By: Sonny Zulhuda
This New Year was marked by concerns about complying with the Personal Data Protection (PDP) Act 2010 for Malaysian data users: Bankers, Telco’s, Insurers, Hospitals, Marketers, Airliners, Property Sellers, and many more.
For data users, this is what you may consider:
1. Get to know about the law and its implication to you;
2. Make self-assessment on your current business processes to what extent it complies (or not) with the law;
3. Plan a massive personal-data compliance programme.
For the first one, the shortcut is to attend forum, workshops or training on Personal Data Protection law. There are now few such training in the market. Identify them and get involved. There are few types of training you can consider, according to your needs:
i. Basic Training
BASIC AWARENESS. This is obtained through a short lecture/seminar. Some conferences that take more than one day may also provide you basic awareness, albeit from different perspectives of the speakers. This kind of program will equip you at most with the details of Personal Data Protection principles that are spelled out by the PDP Act 2010. But you may still be in the dark as to their application to your specific needs.
ii. Intermediate Training
Then you may need to consider a proper “training” that zooms in the PRACTICAL ISSUES. This will take you more details on the technicalities of the law, implementation issues as well as lessons from cases in other jurisdictions. I think this comparative perspective is critical because our PDP Act is still new, not sufficiently equipped with necessary arms of regulations, guidelines or best practices like in other more-established PDP law jurisdictions such as UK and Hong Kong. Therefore lessons from those countries would be important in helping you interpret the law and understand the trends.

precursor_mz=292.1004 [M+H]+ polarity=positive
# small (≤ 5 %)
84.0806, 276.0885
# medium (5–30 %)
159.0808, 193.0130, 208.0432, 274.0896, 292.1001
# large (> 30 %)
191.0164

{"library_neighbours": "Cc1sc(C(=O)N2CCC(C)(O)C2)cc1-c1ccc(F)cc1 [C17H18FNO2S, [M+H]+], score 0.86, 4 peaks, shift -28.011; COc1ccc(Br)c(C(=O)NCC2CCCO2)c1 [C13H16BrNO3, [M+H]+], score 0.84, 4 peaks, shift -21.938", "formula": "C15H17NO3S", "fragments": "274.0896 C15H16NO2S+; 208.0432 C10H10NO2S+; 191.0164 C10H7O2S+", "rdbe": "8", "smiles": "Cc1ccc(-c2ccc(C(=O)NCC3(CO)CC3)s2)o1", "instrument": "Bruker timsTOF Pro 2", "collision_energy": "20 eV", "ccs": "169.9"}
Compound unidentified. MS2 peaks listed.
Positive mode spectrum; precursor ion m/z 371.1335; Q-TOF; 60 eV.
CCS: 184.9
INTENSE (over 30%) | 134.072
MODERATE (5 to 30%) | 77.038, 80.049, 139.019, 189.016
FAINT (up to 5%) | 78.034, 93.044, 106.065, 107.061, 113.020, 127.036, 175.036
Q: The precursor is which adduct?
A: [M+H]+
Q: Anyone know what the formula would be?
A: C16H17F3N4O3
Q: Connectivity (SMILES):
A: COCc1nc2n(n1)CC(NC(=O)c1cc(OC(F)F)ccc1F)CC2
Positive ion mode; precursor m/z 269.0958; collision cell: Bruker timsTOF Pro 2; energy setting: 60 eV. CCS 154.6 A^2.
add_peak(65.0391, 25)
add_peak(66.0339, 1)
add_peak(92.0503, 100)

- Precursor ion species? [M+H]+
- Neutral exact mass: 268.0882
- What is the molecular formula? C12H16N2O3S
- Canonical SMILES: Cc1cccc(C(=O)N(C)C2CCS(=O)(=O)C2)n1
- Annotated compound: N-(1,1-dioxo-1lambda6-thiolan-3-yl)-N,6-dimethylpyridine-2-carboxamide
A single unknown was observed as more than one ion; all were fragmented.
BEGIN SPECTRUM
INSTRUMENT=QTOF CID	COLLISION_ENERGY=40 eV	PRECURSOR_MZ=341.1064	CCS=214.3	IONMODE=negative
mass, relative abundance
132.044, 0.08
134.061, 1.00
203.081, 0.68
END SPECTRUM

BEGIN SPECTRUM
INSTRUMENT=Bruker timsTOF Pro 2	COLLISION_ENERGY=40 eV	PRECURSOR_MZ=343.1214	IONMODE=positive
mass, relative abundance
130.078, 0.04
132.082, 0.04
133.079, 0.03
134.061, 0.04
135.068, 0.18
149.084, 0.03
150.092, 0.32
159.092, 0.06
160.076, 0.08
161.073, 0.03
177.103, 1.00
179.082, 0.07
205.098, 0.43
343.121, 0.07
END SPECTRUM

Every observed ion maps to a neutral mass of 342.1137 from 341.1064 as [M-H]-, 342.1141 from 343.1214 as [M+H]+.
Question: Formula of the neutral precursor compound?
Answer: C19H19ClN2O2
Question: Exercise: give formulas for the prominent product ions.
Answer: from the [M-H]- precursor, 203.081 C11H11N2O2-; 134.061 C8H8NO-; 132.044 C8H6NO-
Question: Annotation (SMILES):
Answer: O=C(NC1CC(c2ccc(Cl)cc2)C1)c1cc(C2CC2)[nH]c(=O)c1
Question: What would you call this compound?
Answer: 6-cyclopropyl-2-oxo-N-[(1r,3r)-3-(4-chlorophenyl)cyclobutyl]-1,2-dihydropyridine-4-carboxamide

iii. Advance Training
Some trainings may take you two days. This will include some PRACTICAL EXERCISES WITH REAL INDUSTRIAL PERSPECTIVES such as workshop on privacy policies, analysing business forms, or even preparing Privacy Impact Assessment (PIA). Other than that, specific sector issues on PDP law may also be looked at, e.g. PDP on Human Resources matters, IT security measures, financial aspects, marketing practices etc. This kind of training does equip you with better and more comprehensive knowledge and skill to prepare compliance.
So, you have choices as to how you want to equip yourself through training. In other post I will discuss about other matters as part of PDP law compliance programmes. Should you have any question, give me your feedback! Cheers.